Nigeria’s economy recorded a modest growth of 2.51% in the second quarter of 2023, according to the latest data from the National Bureau of Statistics (NBS).
This is slightly higher than the 2.38% growth recorded in the first quarter of the year and marks the fourth consecutive quarter of positive growth since the recession of 2020.
However, not all sectors of the economy performed well in the second quarter. The transportation and storage sector, which accounts for about 0.89% of the GDP, contracted by a whopping 50.64%, the largest decline among all sectors.
The NBS attributed this to the sharp fall in the road transport sub-sector, which shrank by 55.14%. The road transport sub-sector makes up over 95% of the transportation and storage sector and is vital for the movement of goods and people across the country.
The NBS did not provide any explanation for the poor performance of the road transport sub-sector, but analysts at Nairametrics, believe that it was largely driven by the removal of fuel subsidies by the federal government in May 2023.
The removal of fuel subsidy, which was aimed at reducing the fiscal deficit and attracting foreign investment, led to a spike in the pump price of petrol from N162 per litre to N256 per litre, a 58% increase.
The increase in petrol price, coupled with inflation and currency depreciation, has pushed up the cost of transportation for both commuters and businesses.
Transport cost soars
According to data from the NBS, Transportation Watch, the average fare paid by commuters for bus journeys within the city per drop increased by 97.88% from N649.59 in May 2023 to N1,285.41 in June 2023. On a year-on-year basis, it rose by 120.63% from N582.61 in June 2022.
- The average fare paid by commuters for bus journey intercity per drop rose to N5,686.49 in June 2023, indicating an increase of 42.09% on a month-on-month basis compared to N4,002.16 in May 2023. On a year-on-year basis, the fare rose by 55.25% from N3,662.87 in June 2022.
- In air travel, the average fare paid by air passengers for specified routes’ single journey increased by 4.93% from N74,948.78 in May 2023 to N78,640.54 in June 2023. On a year-on-year basis, the fare rose by 40.22% from N56,082.64 in June 2022.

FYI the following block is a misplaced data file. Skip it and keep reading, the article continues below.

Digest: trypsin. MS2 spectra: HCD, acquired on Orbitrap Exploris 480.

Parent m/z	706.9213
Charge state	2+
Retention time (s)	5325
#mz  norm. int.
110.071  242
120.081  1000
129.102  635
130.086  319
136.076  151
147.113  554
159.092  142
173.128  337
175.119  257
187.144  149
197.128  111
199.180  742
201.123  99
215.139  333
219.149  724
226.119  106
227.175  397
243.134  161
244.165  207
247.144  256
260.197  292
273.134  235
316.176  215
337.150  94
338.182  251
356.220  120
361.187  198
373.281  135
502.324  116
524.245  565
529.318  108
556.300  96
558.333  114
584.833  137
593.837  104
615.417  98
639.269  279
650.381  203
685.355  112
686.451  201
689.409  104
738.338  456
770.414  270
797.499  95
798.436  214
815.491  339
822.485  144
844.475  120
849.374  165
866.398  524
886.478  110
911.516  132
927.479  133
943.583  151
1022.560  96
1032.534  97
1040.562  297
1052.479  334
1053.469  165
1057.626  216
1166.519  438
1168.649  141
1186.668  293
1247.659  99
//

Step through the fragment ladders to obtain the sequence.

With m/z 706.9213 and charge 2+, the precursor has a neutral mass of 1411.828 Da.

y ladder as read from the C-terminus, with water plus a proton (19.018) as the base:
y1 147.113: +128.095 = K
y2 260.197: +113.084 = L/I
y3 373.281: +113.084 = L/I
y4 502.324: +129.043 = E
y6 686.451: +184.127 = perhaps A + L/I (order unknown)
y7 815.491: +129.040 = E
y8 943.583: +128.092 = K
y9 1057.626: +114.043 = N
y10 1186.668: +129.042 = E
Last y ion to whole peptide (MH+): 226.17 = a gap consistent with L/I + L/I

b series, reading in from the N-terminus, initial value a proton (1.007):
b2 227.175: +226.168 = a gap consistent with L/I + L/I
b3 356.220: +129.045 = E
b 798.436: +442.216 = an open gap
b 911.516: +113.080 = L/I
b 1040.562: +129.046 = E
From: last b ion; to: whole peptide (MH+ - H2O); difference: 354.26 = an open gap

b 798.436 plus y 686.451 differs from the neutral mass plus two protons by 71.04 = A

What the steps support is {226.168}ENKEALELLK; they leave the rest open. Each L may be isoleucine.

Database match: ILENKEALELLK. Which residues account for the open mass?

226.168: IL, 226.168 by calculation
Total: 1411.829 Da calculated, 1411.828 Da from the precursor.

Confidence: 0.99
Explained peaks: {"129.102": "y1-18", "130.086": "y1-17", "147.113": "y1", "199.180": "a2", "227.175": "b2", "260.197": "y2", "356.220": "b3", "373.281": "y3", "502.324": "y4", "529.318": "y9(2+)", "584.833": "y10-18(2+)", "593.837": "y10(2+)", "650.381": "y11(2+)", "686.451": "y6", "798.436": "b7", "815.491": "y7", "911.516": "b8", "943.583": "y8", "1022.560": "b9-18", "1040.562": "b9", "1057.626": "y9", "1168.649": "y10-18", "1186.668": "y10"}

- The average transport fare paid on Okada transportation was N618.52 in June 2023 which was 33.14% higher than the rate recorded in May 2023 (N464.55). On a year-on-year basis, the fare rose by 48.34% when compared with June 2022 (N416.97).
- For water transport (waterway passenger transportation), the average fare paid in June 2023 increased to N1,366.22 from N1,045.15 in May 2023. On a year-on-year basis, it increased by 44.84% from N943.26 in June 2022.
Nairametrics survey also indicated that transportation activities have dropped off in the last few weeks, as higher transportation costs and increased cost of petrol have kept most cars off the road.
The impact of the transportation crisis on the economy is likely to be significant, as it affects other sectors such as trade, manufacturing, agriculture, and services.
The Nairametrics survey revealed that many businesses have reduced their production and distribution activities due to higher logistics costs and lower demand. Some consumers have also cut down on their spending on non-essential goods and services due to lower disposable income.
The outlook for the third quarter of 2023 remains uncertain, as the economy faces several headwinds such as rising insecurity, political instability, exchange rate volatility, and COVID-19 resurgence.
The government has announced some measures to mitigate the impact of the fuel subsidy removal, such as providing palliatives to vulnerable groups, expanding mass transit schemes, and promoting alternative energy sources.
However, these measures may take time to yield results, and may not be enough to address the structural challenges facing the transportation sector and the economy at large.